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Título

Pyrolysis Compound Specific Isotope Analysis (Py-CSIA). Applications in natural and synthetic matrices.

AutorGonzález-Pérez, José Antonio ; Jiménez Morillo, N. T. ; González-Vila, Francisco Javier
Fecha de publicación1-oct-2014
EditorSociedad Española de Cromatografía y Técnicas Afines
Sociedad Española de Química Analítica
CitaciónLibro de Abstracts de las14ª Jornadas de Análisis Instrumental (14 JAI) 1-3 octubre, Barcelona
ResumenNowadays the study of isotopic signature of light elements through isotope ratio mass spectrometry (IRMS) is being extensively used to enlighten relevant scientific questions and important aspects for the geochemistry, environment and the industry i.e. global element cycles, past climatic conditions, paleodiets, trace food sources/webs, polymer signatures /traceability, etc. Thus, isotopic analysis has become a key tool for scientists in many disciplines and the practical applications of the technique are continuously growing. Compound-specific isotope analysis (CSIA) using gas chromatography-combustion/pyrolysis isotope ratio mass spectrometry (GC-EA/TC-IRMS), usually require intermediate preparative procedures prior to chromatographic analysis to isolate analytes from bulk samples i.e. soils, sediments, or other biological or synthetic materials. Non-volatile compounds must be made amenable to GC by derivatization or treated by different methods in order to be amenable to the chromatographic separation. Analytical pyrolysis is a long established technique ideally suited for one-stage combination with GC. The sample is heated up in an inert atmosphere to decompose into smaller units which are carried by a gas to the next instrument for separation and characterization. The pyrolyzer is usually linked to a GC which can further be connected to detectors such as MS or FTIR. In this communication the results obtained by effectively hyphenating analytical pyrolysis (Py-GC) with IRMS of light elements (C, H, N) stable isotopes are described. These include a variety of matrices of increasing complexity such as synthetic polymers, biopolymers from C3 and C4 photosystem plants, recent sediments, fossil materials, etc. First a bulk isotopic characterization of light elements (¿15N, ¿13C, ¿18O and ¿D) was performed for each material using a Flash 2000 HT elemental analyzer coupled to a Delta V Advantage IRMS (Thermo Scientific) (EA/TC-IRMS). Chemical structural information of pyrolysates released by the different matrices was first acquired by conventional analytical pyrolysis (Py-GC/MS). The direct study of specific compounds isotopic signature of light elements (¿13C, ¿15N and ¿D) was done by coupling a pyrolysis unit (double-shot pyrolyzer ¿Frontier Laboratories, model EGA/Py-3030D¿) ¿ to a gas chromatograph fitted with a flame ionization detector (GC/FID) and coupled to the Delta V Advantage IRMS (Thermo Scientific GC-Isolink System) (Py-GC-(FID)-EA\TC-IRMS).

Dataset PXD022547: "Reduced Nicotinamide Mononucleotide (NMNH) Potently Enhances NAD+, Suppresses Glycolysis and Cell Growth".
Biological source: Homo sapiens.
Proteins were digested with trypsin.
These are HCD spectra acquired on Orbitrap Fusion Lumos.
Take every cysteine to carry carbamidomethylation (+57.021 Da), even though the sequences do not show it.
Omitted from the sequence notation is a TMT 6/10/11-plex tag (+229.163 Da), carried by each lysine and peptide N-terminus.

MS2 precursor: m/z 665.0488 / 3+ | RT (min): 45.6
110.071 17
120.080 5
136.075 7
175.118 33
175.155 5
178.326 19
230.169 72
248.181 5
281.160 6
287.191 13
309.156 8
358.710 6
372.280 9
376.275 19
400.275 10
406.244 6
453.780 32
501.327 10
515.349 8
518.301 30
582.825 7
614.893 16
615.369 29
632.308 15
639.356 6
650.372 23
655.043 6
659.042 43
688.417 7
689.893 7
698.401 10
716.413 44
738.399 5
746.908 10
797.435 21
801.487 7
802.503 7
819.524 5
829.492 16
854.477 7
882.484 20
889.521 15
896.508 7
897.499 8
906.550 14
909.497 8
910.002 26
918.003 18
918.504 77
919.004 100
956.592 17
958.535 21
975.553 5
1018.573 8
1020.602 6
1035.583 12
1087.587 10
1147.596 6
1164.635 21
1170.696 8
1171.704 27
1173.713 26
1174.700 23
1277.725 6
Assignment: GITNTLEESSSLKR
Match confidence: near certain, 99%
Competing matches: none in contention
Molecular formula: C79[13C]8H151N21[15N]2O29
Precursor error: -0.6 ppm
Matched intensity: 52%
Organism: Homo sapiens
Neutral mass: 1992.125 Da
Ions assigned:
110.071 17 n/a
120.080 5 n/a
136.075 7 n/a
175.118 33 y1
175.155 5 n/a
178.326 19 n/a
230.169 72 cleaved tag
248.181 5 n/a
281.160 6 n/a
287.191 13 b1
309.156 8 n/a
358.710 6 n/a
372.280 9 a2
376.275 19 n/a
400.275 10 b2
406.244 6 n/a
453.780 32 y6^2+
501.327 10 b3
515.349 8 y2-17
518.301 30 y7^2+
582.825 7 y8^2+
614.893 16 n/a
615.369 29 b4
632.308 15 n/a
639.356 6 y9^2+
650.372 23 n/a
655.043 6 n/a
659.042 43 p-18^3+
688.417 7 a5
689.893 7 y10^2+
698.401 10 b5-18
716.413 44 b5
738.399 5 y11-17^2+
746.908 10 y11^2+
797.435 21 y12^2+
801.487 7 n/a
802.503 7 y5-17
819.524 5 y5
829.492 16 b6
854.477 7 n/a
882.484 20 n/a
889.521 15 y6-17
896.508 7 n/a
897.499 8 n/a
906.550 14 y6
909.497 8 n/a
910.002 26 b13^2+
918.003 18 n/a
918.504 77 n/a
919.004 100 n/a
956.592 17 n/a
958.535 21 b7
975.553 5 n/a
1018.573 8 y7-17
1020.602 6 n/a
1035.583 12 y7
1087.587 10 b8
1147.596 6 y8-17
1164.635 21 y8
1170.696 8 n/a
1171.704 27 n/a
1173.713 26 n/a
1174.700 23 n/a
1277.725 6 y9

URIhttp://hdl.handle.net/10261/122746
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